The school outfits continue:
An early-mid merchant’s wife dress, before embellishment was added.
The same dress with about 12 metres of ribbon added. The trim echoes the design of an existing German mid 16th century bourgeois dress.
For some reason there was a spare of puffed sleeves lying about, so to not waste them we added a doublet body.
The school boy’s outfit is finished and just needs some accessories to complete it fully. (Something to add to the shopping list!)
You can never have enough hats! Black versions of a round bonnet and a great bonnet to supplement the brown ones.
A version of The Tudor Tailor’s Aldersey gown in The Tudor Child has been started. This is one of the sleeves of the gown during assembly. Yet again I have discovered the ‘joys’ of working with velvet – black is particularly disconcerting because the bits it sheds, which get everywhere, look like mouse droppings! Luckily there was enough velvet ribbon to use for the panes on the sleeves, which saved a fiddly job and extra mess.
The finished sleeves attached to the bodice.
We’ve created some birds for a new kids trail around Trerice, from left over scraps of black material used for clothes (Tudors called the scraps cabbage). They’re supposed to be swallows, based on the Arundell coat of arms, but it proved a bit tricky to put the detail onto so we simplified them. The swallows were originally intended for the flag making we did recently, but realising the Arundell badge should be white or silver swallows on black not the other way around (of course this happened after cutting out 12 birds in black!) I had to start again. Luckily it was then suggested we create something to replace the Trusty the Hedgehog trail around the house, so the youngest visitors to the house will have something new to look for – the black birds will not be wasted. We now have a flock of 24 and some wit did mention a pie!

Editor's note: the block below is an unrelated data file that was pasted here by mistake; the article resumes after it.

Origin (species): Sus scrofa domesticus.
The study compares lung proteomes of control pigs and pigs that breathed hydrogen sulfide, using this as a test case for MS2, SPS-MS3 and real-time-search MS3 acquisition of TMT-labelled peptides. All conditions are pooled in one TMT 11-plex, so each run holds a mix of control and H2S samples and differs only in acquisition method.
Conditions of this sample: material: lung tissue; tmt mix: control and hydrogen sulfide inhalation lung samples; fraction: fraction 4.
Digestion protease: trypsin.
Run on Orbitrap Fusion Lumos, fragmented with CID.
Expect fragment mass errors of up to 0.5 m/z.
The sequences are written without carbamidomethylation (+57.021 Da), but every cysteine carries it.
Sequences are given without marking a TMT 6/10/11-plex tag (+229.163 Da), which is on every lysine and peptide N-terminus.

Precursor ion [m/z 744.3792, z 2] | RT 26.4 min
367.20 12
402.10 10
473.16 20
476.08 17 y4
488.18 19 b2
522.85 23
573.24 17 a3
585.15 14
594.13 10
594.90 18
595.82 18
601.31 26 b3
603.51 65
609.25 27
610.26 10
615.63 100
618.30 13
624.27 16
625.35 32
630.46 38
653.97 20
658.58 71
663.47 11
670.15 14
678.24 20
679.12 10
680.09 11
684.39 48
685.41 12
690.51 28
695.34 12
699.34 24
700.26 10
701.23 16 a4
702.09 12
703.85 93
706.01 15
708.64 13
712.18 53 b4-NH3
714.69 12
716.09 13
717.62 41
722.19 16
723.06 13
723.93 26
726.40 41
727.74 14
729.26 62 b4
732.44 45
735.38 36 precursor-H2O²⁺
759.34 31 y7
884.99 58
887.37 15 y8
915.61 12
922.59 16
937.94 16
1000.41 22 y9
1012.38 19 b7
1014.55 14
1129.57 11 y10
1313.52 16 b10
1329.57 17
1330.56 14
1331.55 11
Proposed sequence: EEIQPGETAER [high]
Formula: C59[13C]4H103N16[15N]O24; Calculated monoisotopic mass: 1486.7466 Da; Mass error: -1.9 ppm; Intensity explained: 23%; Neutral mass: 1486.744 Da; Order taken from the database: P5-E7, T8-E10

Been experimenting, after the trip to London, with some craft foam. Thought it might be a neat idea to make some ruffs and hats that could be tried on in the Hayloft when we don’t have the costumes out. Being made of foam, although not Tudor, it won’t matter so much if they get damaged or go missing.
We have another adult doublet finished, and an Elizabethan bonnet. Both are looking splendid.
Also been experimenting with an academic square cap made from felt with a biggin underneath to get the ear flaps, rather than making it an all-in-one hat (which at the moment is beyond me).
Almost finished an outfit for our lace-making volunteer, though she hasn’t seen it yet and still needs to be hemmed.
The embroidered night cap is coming along, I think. (I missed the last session) I’ve done or started a panel with primroses. I thought it was going to be a lot lot trickier than it actually was (still a bit tricky though!) Maybe I had easy stitches to master though as each panel is different.
I haven’t really done any embroidery since school, but the panel so far includes stem stitch, chain stitch, satin stitch and needle lace.
The real reason for the title of this entry is not because of the nightcap, but trying to replicate a hat worn in one of the Arundell brasses. Probably an over-exaggeration really.
It’s just being a bit fiddly and I’m making it up as I go along because there’s no instructions to follow, just various pictures from portraits that look vaguely similar. I think I’ve sussed the style, not a French hood, but a cap type thing probably originally shaped by the wearer’s hair underneath, but because there’s no way of telling how visitors will have their hair, I’ve used a roll of fabric stuffed with wool fibre to give it the required height. My attempt so far is ok, it’s just getting the lining in that’s now proving tricky – staring at it for hours doesn’t help!
One of the volunteers at Trerice, who is nifty with woodwork, has made us a couple of wooden wig or hat stands. After some recent research, we thought it would be interesting for visitors to see how women in the sixteenth century wore their hair and what they covered it with – coif or hood. We only really realised quite recently how important the hair done up and pinned to the head was as the foundation for most headwear, and secured it in place.
For the hair arrangement we copied the examples in Tudor Tailor and found online.
The French hood is an experiment with the different pieces done separately – coif, paste, lower billament and veil.
The coif follows the style in Seventeenth-Century Women’s Dress Patterns and Janet Arnold’s Patterns of Fashion, with the linen being one piece and the long tapes wrapped round the head, held in place by the hair braids underneath.